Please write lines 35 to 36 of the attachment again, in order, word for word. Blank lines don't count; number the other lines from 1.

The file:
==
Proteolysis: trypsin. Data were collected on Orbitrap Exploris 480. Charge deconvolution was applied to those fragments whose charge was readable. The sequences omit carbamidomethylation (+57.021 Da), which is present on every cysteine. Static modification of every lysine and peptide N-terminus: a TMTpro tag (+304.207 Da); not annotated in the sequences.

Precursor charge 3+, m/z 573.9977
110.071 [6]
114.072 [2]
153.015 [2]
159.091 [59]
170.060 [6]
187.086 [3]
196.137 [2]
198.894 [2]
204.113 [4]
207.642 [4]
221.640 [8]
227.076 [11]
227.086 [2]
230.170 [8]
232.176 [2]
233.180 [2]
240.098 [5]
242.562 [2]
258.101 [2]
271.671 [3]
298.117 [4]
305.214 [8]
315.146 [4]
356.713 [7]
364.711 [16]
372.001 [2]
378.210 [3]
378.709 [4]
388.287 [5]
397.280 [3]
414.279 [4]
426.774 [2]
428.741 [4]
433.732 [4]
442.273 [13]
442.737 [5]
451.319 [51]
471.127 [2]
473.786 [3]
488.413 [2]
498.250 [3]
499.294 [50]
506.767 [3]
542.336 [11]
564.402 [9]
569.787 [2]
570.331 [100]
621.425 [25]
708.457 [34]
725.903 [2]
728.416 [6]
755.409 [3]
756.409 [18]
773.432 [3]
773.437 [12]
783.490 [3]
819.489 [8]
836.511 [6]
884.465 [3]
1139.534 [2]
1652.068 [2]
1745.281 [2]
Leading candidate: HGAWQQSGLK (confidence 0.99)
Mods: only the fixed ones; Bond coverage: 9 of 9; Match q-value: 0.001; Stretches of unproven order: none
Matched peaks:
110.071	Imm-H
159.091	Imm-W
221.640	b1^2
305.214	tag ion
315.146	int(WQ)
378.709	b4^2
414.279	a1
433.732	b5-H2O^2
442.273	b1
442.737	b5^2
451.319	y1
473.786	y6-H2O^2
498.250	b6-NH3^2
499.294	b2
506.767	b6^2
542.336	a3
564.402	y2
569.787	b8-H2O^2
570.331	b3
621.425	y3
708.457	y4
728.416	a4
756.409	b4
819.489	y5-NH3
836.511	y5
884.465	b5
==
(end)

428.741 [4]
433.732 [4]